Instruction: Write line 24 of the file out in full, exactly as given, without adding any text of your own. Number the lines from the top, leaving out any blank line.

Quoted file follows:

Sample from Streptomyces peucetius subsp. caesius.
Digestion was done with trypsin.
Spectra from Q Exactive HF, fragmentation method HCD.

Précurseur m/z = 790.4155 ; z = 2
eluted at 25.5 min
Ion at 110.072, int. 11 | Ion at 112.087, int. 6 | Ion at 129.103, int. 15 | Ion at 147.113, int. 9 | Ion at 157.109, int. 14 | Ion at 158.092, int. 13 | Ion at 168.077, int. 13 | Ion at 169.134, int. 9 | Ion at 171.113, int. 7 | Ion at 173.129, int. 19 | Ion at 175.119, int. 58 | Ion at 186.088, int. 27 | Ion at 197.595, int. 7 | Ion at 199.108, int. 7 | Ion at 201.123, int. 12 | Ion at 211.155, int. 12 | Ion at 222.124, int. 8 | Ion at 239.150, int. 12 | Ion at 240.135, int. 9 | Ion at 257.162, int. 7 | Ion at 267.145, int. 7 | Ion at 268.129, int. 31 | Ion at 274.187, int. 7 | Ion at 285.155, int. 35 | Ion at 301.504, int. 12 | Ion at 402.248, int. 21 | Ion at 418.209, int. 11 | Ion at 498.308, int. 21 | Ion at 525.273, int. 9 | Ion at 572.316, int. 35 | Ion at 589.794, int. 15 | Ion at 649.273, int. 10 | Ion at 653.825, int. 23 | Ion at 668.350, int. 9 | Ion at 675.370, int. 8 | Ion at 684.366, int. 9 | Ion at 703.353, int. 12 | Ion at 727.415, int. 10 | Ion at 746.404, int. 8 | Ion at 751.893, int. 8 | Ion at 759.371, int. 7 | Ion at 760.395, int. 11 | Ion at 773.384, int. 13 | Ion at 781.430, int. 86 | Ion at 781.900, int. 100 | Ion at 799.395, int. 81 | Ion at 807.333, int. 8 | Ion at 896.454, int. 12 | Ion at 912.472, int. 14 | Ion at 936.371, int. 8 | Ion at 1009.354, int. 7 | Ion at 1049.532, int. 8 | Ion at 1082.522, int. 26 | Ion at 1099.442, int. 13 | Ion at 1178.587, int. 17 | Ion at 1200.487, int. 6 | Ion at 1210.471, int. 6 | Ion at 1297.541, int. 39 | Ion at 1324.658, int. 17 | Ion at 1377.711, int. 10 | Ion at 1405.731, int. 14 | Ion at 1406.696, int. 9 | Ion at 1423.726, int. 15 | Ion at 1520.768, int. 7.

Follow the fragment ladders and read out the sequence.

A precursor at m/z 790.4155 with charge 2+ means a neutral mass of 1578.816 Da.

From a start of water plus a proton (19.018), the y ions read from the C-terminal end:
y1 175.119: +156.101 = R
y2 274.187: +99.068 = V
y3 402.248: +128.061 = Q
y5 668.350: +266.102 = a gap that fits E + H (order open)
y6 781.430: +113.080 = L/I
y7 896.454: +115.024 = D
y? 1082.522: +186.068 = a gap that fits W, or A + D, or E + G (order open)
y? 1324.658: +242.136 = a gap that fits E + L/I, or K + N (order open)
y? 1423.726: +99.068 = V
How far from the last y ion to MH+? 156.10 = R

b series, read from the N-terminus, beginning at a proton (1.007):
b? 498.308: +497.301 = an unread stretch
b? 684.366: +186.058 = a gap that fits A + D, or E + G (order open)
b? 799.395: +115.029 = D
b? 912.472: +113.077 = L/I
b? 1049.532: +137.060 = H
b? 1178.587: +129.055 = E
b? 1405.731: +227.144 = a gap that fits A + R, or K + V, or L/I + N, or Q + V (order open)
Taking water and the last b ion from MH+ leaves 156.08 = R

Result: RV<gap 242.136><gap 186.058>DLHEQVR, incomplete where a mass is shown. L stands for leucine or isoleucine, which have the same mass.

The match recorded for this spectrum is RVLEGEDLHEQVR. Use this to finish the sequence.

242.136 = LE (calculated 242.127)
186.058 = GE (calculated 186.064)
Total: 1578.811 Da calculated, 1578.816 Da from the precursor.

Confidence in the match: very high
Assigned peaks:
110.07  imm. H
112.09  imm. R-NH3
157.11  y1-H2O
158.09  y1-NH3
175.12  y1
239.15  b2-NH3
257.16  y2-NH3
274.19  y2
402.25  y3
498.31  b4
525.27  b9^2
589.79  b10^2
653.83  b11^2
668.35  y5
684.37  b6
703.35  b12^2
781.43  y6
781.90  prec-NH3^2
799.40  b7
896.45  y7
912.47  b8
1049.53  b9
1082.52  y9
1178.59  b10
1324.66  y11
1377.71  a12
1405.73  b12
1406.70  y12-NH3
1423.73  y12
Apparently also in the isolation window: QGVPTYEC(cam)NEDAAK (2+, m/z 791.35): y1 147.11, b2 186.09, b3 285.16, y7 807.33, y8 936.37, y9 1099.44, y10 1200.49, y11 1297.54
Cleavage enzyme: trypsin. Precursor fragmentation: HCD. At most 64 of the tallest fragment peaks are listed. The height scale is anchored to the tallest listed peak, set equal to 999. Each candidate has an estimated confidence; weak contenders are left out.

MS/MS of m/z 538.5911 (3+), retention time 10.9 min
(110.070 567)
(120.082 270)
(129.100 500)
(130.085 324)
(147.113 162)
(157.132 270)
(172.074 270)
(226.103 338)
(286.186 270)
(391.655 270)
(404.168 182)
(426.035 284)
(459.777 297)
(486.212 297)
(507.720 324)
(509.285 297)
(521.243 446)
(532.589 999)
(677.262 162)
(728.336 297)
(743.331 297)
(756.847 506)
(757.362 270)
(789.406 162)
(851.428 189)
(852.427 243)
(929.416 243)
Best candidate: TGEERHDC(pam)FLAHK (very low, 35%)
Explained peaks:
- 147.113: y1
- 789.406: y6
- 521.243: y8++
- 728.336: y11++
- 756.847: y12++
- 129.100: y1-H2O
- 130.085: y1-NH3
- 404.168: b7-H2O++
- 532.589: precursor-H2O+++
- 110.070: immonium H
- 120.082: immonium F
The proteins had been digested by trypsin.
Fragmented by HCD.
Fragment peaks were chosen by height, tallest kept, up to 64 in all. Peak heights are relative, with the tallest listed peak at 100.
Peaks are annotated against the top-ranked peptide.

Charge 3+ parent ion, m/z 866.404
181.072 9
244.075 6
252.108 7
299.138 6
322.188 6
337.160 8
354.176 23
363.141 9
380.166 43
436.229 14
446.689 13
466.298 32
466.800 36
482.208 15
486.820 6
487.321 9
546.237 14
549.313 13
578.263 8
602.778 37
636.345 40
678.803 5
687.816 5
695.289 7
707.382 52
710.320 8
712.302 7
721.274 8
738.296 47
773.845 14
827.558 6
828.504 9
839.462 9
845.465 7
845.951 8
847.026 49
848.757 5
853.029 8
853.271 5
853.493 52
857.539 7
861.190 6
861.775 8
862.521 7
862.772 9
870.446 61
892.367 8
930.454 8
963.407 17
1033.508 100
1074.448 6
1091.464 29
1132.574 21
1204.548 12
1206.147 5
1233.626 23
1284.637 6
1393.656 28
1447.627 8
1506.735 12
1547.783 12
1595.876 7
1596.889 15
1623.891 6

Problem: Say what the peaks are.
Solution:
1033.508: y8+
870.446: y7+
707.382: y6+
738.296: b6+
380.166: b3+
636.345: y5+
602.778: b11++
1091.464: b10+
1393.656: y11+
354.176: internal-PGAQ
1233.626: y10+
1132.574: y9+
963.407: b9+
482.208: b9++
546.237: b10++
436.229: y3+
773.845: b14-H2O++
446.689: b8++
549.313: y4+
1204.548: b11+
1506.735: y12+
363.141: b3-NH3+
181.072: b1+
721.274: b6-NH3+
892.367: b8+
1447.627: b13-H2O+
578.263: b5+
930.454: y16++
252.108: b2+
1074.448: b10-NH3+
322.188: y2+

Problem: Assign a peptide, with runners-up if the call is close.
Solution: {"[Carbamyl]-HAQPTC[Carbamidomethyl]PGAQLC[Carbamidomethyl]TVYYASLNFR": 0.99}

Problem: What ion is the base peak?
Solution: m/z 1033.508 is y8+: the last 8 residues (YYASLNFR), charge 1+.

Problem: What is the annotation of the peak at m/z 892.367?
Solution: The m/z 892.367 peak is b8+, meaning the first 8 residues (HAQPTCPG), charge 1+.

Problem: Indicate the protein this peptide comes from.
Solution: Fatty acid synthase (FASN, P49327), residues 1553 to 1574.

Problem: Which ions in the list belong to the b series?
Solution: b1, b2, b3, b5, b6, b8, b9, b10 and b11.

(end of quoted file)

b? 912.472: +113.077 = L/I